Your financial adviser may dress really well and may speak really eloquently. Your friend who referred you to him thinks he is a great guy.
And he may be. But does that make him the best financial adviser for you?
Although you don’t suspect fraud and your financial adviser’s work is at least respectable, you can’t help but have vague feelings that someone else could better help you.
All of our understanding is that a financial adviser is supposed to be someone who has your money and your best interests at heart. Sadly, in this industry, genuine advisers are rare and hard to find. There are some unscrupulous people who want to take advantage of you and simply take your money, instead of growing it for you.
While it is tough to tell what your adviser’s real intentions are, there are still warning signs which you can watch out for.
1. He does far more talking, and far less listening than you like
Your financial adviser may not listen to your real concerns, whether individually or in a couple. The wrong adviser talks to hear himself and loves to hear himself talk. However, the right adviser constantly checks and make sure the information being shared is understood.
In a way, we can liken the financial advisory process to a visit to the doctor. You need to first describe the symptoms you are facing, and the doctor then probes further to better understand the problem.
This makes perfect sense, right?
2. He prefers to (product) push, rather than ask the right questions
It is normal for financial advisers to showcase products by the company they are representing. However, if that’s is all they talk about, then you should be careful. If the adviser is asking more from you than you can afford, then they may be doing you more harm than good.
A good financial adviser should ask you questions instead of pushing products at you. Such advisers would ask what your risk tolerances are, your goals, your income, your expenses. All this information would help them to tailor their advice and financial strategy to your best interests.
Insurance products are merely tools and instruments to achieve an end – be it financial security or financial independence. We buy them to fulfil a need, to achieve an objective, not because the person selling them gives a great pitch or provides us with a discount or offer.
To further the visit-to-the-doctor analogy, have you ever seen a doctor say “A batch of statins just came in, they are the latest and best in the industry, with a cholesterol reduction rate of over 78%. Let me give you a 2 for 1 promotional offer, how about it?”
3. Not willing to put anything down on paper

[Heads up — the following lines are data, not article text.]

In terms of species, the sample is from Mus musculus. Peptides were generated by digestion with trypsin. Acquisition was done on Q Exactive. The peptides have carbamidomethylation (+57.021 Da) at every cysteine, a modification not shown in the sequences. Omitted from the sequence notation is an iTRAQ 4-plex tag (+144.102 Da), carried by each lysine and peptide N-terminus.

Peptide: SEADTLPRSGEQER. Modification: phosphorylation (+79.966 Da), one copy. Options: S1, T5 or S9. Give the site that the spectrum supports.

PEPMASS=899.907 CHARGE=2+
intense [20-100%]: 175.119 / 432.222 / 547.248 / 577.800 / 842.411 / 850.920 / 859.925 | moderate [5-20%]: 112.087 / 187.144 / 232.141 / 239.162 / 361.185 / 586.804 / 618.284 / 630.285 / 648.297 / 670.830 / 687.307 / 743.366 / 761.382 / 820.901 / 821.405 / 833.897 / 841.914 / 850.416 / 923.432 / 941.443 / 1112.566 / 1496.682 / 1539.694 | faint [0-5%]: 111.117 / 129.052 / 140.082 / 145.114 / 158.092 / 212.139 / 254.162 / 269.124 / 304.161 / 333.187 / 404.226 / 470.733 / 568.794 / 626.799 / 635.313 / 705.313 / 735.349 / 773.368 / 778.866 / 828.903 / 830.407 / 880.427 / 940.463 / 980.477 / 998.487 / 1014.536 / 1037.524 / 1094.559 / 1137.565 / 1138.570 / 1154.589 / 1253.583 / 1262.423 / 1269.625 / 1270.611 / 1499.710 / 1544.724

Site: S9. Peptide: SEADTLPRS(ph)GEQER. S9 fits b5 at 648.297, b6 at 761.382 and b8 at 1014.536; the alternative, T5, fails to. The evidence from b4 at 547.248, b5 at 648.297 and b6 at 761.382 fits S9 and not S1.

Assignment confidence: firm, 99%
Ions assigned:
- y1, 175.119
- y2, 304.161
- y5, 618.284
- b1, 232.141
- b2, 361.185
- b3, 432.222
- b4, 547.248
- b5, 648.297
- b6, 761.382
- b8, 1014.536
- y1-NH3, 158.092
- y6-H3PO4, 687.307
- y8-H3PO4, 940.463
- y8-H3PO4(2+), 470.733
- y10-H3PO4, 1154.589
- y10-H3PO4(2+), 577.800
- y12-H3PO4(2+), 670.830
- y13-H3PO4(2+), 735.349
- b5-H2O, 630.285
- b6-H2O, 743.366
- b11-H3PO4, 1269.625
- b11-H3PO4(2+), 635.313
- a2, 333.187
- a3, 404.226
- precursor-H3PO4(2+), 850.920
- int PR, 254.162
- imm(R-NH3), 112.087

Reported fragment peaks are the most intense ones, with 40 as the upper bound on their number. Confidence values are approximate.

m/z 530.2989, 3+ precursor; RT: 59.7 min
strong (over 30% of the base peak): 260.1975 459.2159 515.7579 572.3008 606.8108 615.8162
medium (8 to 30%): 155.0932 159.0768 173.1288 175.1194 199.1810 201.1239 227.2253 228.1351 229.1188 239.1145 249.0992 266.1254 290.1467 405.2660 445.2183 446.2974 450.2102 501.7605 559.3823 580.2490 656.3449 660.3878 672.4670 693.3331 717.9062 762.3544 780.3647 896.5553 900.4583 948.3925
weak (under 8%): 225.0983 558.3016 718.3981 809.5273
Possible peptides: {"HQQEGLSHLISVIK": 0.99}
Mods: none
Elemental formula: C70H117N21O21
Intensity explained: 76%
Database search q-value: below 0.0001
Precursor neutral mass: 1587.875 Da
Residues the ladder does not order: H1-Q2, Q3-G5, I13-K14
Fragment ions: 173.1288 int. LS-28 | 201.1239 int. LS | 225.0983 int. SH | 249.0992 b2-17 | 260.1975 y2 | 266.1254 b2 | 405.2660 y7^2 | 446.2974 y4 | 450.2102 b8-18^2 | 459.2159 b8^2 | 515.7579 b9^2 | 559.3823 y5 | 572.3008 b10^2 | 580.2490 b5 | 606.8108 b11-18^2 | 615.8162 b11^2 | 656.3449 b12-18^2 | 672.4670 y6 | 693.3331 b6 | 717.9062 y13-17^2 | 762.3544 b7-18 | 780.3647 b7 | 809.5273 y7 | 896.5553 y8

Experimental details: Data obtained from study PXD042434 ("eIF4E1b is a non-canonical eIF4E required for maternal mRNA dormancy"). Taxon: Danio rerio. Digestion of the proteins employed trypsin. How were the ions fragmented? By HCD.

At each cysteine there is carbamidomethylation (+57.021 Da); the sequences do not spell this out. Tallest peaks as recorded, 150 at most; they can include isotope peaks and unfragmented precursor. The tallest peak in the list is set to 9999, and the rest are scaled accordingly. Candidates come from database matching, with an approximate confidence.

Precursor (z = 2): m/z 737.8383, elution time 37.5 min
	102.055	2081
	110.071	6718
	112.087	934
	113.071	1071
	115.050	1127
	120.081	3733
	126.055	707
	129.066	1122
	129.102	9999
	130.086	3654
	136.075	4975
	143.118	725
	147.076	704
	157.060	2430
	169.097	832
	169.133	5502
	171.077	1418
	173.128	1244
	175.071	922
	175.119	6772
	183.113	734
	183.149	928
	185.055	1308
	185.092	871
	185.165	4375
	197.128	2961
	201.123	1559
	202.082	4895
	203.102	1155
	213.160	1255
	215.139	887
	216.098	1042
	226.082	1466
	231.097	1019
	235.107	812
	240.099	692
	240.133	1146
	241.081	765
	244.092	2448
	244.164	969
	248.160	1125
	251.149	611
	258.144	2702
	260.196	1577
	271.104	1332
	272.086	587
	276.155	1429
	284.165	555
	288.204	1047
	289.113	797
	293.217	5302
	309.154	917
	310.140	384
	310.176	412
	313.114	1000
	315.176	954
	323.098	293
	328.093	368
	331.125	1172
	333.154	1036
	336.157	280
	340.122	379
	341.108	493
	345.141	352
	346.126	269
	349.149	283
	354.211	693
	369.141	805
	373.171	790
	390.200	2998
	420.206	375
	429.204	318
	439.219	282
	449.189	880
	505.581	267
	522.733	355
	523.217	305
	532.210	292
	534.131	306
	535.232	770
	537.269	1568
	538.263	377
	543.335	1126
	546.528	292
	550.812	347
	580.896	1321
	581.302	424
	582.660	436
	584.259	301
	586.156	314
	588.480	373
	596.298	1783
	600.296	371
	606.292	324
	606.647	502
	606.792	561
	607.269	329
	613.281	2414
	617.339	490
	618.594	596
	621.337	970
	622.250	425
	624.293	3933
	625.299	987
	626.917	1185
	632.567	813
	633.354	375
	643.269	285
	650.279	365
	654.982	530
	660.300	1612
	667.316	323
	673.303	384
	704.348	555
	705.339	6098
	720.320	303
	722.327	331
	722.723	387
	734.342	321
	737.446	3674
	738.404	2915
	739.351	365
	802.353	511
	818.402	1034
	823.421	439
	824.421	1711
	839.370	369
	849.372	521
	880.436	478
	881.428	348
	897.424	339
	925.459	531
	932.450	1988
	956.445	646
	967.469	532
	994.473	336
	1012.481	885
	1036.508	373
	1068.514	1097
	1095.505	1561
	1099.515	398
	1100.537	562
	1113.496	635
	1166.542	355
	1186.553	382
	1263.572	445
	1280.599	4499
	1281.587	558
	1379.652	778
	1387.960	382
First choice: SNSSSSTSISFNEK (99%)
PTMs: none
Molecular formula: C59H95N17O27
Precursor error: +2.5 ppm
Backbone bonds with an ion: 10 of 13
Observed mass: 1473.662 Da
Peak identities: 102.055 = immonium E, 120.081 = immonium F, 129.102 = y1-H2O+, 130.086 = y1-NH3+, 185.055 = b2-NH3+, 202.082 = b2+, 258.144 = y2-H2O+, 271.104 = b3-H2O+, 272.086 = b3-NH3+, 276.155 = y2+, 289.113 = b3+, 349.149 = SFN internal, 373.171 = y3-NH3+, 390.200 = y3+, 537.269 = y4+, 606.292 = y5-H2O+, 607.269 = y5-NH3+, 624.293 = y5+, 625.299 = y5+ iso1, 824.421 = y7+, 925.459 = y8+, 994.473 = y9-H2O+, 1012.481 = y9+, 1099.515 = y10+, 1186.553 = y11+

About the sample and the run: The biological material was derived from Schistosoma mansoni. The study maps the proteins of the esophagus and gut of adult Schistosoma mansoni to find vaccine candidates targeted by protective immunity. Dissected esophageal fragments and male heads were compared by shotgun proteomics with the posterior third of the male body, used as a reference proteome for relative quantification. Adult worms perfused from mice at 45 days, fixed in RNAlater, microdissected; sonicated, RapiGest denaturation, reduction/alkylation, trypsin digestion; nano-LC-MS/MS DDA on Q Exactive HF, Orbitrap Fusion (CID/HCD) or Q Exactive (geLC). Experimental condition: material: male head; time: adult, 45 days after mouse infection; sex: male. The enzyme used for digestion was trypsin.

Advisors promise to act in utmost good faith and exercise professional competence. This is not just a verbal promise but should be displayed and written down. A proper procedure should involve disclosure of any sorts of conflicts of interest and disclose how they are paid. If the adviser refuses to give you this, you should be wary of this person.
Misrepresentations are rife and are the bane of this industry, so if your adviser makes claims like “Our company can exceed this 4.25% rate of return, no problem” – make him write it down on a piece of paper. And make him sign it.
Then watch him squirm.
4. Lacks any proper financial strategy or research to support his recommendations
This is the litmus test of a true adviser.
All advisers should be able to explain to you what is his strategy when he plans for his clients. They should be able to show you pictorially how he would construct your financial portfolio. They should have a written plan for rebalancing your portfolio in troubled times.
To further enhanced his recommendations, the strategy should be backed with academic research.
Beware of the ones that insist that you need X of this and Y of that, just because that is what “I tell all my valued clients”.
While no one can predict what happens in the future, a good adviser should be able to give you clarity and direction. If they are merely making up numbers or telling you that their strategy is a “secret,” then you should find another adviser.
5. Not revealing his Representative Number
On 26 November 2010, MAS (Monetary Authority of Singapore) launched the RNF(Representative Notification Framework) which allows financial institutions (ie. Banks, insurance companies & Financial advisory firms) to lodge notifications with MAS for their advisers who intend to conduct regulated activities Securities and Futures Act and the Financial Advisers Act.
It is therefore the Financial Institutions’ responsibility to certify that the hired agent is fit and proper and meet the competency financial soundness and integrity standards required.
Once the appointed adviser is licensed to practice financial advisory, his name would be published on the Register of Representatives on MAS Website. Each agent is assigned a unique representative number which will stay with them forever.
Ask for your adviser’s RNF code and with this code you are able to find out about your adviser’s competency to recommend and advise you. At the same time, you will be able to see any past regulatory actions taken against the adviser. If your adviser has a regulatory infringement record, it is better that you work with someone else with a clean record.
Rounding it Up
It isn’t all that hard to protect yourself and your interests from errant advisers. All it takes is a bit of caution, a dash of diligence, and some prior knowledge.
Go out there today and find yourself a great adviser!
This article was contributed by Zest Chia, and he represents an independent Financial Advisory firm. He wrote this article in the hope of educating more people and assisting them in their finances. You can reach out to him at 9675 9587.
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